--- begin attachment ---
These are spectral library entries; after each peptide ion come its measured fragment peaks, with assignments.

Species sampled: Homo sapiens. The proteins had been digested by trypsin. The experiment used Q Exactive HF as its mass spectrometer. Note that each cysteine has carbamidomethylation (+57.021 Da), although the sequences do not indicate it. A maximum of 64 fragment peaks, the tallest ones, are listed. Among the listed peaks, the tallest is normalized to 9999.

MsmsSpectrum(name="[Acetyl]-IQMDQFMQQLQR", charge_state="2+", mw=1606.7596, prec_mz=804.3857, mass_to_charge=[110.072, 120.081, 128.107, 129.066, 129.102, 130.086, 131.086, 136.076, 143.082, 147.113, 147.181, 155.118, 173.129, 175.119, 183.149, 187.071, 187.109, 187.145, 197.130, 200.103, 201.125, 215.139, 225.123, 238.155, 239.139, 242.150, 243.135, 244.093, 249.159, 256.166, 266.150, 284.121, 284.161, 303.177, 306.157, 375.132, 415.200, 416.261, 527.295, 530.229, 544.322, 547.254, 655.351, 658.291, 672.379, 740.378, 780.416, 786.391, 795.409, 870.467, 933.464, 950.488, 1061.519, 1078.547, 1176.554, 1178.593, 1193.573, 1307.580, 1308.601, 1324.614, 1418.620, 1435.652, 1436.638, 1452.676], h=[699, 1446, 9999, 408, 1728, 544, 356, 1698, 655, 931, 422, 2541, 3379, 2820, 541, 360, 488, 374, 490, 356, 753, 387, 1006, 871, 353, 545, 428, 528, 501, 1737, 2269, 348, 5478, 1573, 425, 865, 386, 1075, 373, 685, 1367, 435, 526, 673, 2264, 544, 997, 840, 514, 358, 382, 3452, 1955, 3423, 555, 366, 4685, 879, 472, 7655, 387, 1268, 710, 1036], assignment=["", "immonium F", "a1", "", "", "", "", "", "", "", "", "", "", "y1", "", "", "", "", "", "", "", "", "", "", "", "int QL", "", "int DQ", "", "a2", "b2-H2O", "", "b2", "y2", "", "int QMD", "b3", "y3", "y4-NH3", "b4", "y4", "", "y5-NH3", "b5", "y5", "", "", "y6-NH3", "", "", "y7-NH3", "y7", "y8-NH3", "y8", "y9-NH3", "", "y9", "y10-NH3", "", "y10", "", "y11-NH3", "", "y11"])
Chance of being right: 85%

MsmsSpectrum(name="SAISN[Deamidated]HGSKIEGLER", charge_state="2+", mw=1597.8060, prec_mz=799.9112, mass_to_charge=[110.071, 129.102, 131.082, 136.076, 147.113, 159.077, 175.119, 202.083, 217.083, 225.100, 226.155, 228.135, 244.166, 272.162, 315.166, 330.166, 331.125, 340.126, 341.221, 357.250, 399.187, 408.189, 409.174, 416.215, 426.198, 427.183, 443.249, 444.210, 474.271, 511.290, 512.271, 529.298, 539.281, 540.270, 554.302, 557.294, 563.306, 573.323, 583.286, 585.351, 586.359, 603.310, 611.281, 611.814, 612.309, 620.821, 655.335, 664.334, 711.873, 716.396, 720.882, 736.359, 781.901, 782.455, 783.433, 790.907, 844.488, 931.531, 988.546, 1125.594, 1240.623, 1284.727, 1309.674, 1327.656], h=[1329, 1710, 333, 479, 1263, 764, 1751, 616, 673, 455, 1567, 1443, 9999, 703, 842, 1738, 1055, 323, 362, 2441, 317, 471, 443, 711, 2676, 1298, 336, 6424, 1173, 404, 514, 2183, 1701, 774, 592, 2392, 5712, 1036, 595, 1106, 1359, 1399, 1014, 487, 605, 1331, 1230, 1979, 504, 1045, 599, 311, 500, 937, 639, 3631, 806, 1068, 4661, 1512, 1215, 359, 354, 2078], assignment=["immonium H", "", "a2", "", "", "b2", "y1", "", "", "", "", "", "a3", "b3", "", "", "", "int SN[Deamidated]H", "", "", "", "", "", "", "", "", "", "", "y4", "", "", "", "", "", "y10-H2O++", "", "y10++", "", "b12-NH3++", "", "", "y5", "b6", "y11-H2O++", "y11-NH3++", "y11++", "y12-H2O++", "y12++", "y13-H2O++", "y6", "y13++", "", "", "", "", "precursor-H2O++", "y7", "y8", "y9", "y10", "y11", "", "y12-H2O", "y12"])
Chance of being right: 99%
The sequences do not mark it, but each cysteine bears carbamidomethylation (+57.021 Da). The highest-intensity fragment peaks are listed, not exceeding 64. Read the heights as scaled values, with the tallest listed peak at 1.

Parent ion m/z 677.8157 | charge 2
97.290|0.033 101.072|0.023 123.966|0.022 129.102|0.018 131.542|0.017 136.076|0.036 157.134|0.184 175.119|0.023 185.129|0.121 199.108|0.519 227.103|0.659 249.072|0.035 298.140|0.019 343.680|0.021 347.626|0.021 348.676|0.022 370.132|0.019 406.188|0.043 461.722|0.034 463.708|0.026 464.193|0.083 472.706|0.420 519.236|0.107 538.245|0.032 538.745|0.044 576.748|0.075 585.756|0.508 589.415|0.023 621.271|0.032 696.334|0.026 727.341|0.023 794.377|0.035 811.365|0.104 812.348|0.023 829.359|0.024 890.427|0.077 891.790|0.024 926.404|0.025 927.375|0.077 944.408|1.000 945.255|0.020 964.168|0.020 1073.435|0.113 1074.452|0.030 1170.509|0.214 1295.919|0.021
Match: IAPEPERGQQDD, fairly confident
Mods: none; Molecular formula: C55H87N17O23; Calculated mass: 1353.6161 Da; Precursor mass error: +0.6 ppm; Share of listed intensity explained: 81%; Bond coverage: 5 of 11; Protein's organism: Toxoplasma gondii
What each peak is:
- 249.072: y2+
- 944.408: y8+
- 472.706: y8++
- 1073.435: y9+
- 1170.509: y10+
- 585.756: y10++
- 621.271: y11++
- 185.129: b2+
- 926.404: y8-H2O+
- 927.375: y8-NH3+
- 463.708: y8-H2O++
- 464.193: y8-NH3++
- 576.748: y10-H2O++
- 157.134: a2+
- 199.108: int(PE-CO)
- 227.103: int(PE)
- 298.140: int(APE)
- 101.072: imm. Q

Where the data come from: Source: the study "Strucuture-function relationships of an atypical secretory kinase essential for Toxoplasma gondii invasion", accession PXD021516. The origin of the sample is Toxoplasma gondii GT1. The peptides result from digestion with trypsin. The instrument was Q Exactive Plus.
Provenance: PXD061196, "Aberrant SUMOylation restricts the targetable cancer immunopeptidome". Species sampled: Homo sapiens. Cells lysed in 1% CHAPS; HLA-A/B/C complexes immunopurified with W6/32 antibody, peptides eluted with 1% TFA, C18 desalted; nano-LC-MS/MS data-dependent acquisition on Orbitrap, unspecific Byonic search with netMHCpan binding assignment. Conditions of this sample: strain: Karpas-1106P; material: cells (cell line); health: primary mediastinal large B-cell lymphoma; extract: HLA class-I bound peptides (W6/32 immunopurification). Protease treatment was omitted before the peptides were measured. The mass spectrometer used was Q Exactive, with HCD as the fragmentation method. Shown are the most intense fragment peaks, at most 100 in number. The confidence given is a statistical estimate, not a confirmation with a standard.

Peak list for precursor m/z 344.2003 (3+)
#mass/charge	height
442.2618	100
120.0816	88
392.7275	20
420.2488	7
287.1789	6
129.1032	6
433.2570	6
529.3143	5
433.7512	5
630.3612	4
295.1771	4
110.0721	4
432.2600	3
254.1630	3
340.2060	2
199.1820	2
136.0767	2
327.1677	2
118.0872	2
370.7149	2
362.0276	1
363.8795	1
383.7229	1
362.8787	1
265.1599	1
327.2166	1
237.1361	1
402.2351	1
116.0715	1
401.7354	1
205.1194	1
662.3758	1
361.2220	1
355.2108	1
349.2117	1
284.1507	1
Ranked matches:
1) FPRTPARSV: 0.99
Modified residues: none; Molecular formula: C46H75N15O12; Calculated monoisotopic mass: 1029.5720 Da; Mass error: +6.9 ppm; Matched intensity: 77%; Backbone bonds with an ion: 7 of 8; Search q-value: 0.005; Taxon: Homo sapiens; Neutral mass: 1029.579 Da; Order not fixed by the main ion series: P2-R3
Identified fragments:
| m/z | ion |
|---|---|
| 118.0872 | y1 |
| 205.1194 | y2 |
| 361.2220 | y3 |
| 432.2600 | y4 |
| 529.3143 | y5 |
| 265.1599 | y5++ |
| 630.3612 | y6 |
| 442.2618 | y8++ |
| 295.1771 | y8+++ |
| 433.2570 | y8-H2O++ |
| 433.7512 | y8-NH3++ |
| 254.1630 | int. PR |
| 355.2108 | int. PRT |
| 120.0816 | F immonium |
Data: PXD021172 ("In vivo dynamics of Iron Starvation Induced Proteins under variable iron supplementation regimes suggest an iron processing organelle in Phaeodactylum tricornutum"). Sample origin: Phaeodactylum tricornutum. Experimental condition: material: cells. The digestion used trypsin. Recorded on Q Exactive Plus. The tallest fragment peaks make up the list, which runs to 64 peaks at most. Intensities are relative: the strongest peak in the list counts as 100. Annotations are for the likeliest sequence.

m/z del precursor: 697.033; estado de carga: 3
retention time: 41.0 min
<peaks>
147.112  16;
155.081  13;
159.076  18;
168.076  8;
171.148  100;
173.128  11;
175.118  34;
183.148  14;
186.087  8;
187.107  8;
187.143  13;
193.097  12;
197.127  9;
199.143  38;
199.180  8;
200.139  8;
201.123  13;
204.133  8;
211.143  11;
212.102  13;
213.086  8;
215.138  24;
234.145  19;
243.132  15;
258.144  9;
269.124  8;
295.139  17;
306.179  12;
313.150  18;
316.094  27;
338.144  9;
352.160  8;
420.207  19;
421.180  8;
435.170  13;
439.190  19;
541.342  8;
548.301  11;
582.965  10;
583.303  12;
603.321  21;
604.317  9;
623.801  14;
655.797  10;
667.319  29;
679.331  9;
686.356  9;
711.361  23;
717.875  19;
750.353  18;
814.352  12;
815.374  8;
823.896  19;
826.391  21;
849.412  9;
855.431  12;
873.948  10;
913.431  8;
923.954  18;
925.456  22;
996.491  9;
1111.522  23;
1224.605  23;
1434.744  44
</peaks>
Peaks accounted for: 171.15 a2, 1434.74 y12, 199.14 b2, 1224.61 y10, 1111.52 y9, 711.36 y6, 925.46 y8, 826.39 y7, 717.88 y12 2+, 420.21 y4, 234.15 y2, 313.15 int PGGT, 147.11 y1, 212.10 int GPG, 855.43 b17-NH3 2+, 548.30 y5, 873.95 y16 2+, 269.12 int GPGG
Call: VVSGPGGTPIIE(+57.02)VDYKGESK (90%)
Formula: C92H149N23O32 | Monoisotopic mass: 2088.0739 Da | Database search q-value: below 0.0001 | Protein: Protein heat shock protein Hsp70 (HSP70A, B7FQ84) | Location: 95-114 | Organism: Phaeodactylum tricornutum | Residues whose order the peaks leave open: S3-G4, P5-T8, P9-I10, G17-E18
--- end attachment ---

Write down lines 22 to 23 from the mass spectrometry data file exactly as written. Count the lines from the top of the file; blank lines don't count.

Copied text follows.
- 927.375: y8-NH3+
- 463.708: y8-H2O++